159. End of Semester 1 in Denmark

Well, I finally made it! Semester over. From start to finish, it worked out a whole lot longer than a semester back in NZ. While the teaching period was shorter (some classes only 8 weeks) the exam period was the clincher. It seems every department is operating on their own terms, and my exams were spread out over 5 weeks, starting 2 weeks after my last class. On the one hand it was the most stress free exam period I have ever had, being over such a long period (I see why Danes all look so young). On the other hand it was mind numblingly boring and I would have much preferred get them all out of the way in 2 weeks (as I am used to) and having a longer summer. Oh well, its all done now!

The Danish style, as I wrote about at the beginning of semester, is really different to what I’m used to in NZ, which is very much based on a traditional British model of academia. This was definitely the first semester (excluding law papers in NZ) where I have actually read every textbook cover to cover, as for the most part, rather than lecturers just summing up the material in the textbook and telling you what you need to know, in Denmark anything in your textbook is examinable, and classes (mostly) are more discussion of the content and solving cases using the theories you have just learned, rather than simply reciting the key points to you. So there is a definite need to keep up with readings throughout the semester if you are going to get anywhere. The other thing I really like is that problems in class and the exams themselves were case based, using realistic examples. So much was the focus on how the real world works, that some of my lecturers were external businessmen, and two of my exams were presentations rather than a written test.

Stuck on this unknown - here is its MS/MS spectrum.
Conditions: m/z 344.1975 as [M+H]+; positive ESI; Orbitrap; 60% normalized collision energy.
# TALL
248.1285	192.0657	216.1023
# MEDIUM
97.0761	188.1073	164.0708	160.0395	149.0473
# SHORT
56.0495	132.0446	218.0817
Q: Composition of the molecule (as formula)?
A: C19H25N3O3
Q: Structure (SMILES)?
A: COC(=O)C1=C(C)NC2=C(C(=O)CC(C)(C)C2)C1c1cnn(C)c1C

The part I didn’t like, however, was that solving the cases tended to be more about doing what the lecturer wanted/citing the right theories for the course than the best answer to the problem. But if you knew what they were looking for it wasn’t too hard to get a good grade. The trouble came when the lecturer wasn’t at all clear on what they were looking for.

All in all I really enjoyed my semester, and found my courses a lot more interesting than other business papers I have taken. I’m unsure if that is because of the more realistic/practical way of teaching or because papers always get more interesting as you progress through your degree, though.

Finally, the absolute best part of it was meeting all of the wonderful people I did this semseter. It was like being in first year again, with loads of others in a similar situation and being completely surrounded by new faces and I loved it. I made so many great friends from all over europe, and luckily most of the Danish ones and a few two-semester exchange students will still be there next semester. For the rest who have now left, it is really sad to see so many great friends go, but I hope to see them all again, and luckily, for those in Europe I’ll be able to visit them this summer!